The Article 32 preliminary hearing into the charges against Army Sergeant Robert “Bowe” Bergdahl – who walked off of his Afghan combat outpost in 2009, was captured by the Taliban, and was held in terrible (and apparently tortuous) conditions until he was recovered in a prisoner exchange in 2014 – began last week at Fort Sam Houston in Texas. Here’s a roundup:
This Washington Post report by Dan Lamonthe provides an outline of the prosecution’s case against Sergeant Bergdahl. Mr. Lamonthe writes:
The officer who led the investigation of Bowe Bergdahl’s disappearance and capture in Afghanistan six years ago testified Friday that the Army sergeant said he walked away from his post as part of a plan to spark a search and get the attention of a general so he could express his concerns about his unit’s leadership.
Maj. Gen. Kenneth Dahl told a packed courtroom at Fort Sam Houston in San Antonio that Bergdahl felt the problems were so severe that they put his platoon in danger, but that Bergdahl’s perceptions were “completely off the mark.”
Associated Press reporter Juan A. Lozano has additional details here.
This CNN report provides an outline of the defense case:
When asked what in Bergdahl’s background might have caused his behavior in the military, Dahl said that the combination of growing up in rural Idaho on the “edge of the grid … being home-schooled” and the fact that he “internalized a lot of what he read” resulted in him having “idealistic and unrealistic expectations of people.”
Though Bergdahl was not duty-bound to comply with the investigation, he did and submitted to a day and a half interview. Bergdahl did exercise his right to silence at the start of the interview, Dahl said.
Dahl said he didn’t “believe there is a jail sentence at the end of this process.”
In this report the Christian Science Monitor quotes an anonymous official as speculating that this case will end with a request for discharge in lieu of trial by court-martial (known in the Army as a Chapter 10 – where it appears in Army Regulation 635–200 which governs the administrative separation of enlisted personnel). Notably, pursuant to paragraph 10-8.a of that regulation:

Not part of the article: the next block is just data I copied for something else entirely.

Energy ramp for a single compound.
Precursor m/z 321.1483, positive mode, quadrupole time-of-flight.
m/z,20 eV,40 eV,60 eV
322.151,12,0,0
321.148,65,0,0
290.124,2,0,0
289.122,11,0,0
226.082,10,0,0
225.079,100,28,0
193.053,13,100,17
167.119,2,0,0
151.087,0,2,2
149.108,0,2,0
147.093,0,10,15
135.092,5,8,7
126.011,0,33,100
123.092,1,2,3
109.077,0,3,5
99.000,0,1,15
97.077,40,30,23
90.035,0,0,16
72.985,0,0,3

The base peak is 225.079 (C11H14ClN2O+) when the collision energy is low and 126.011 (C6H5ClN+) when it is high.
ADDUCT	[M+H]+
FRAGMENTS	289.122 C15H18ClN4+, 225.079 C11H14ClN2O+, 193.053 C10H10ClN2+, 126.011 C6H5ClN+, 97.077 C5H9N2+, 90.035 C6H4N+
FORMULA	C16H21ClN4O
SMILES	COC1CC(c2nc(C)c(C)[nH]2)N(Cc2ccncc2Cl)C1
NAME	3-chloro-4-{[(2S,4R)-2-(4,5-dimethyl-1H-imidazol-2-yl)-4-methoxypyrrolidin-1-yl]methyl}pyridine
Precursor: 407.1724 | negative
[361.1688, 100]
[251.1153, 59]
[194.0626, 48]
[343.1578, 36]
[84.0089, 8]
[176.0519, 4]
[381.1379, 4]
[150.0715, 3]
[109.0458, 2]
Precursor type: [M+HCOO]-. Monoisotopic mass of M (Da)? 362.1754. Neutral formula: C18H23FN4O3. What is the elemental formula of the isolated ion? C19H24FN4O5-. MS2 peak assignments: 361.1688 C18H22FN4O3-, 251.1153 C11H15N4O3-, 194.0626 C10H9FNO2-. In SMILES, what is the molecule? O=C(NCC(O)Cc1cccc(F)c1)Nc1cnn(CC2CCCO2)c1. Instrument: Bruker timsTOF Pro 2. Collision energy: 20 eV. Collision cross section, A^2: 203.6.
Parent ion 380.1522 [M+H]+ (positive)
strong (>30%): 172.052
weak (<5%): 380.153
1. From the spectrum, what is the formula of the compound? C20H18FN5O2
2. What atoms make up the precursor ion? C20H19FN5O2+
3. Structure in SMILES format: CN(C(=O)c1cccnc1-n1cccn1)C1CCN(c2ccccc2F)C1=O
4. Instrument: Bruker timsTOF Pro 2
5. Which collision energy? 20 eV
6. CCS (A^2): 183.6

A discharge under other than honorable conditions normally is appropriate for a Soldier who is discharged in lieu of trial by court-martial. However, the separation authority may direct a general discharge if such is merited by the Soldier’s overall record during the current enlistment.
It’s also notable that in the absence of a request for discharge in lieu of trial, or a punitive discharge adjudged by a court-martial, Sergeant Bergdahl would likely be entitled to an honorable discharge. Chapter 3-7.a(1) of AR 635-200 states:
Only the honorable characterization may be awarded a Soldier upon completion of his/her period of enlistment or period for which called or ordered to AD or ADT or where required under specific reasons for separation, unless an entry-level status separation (uncharacterized) is warranted.
(emphasis added). Sergeant Bergdahl’s enlistment expired during his captivity, meaning that and end-of-obligation discharge now would include an honorable characterization of service. The big caveat to this is a finding that the captivity was due to his own misconduct; such a finding would exclude that time from the running of his service obligation, thereby extending his enlistment.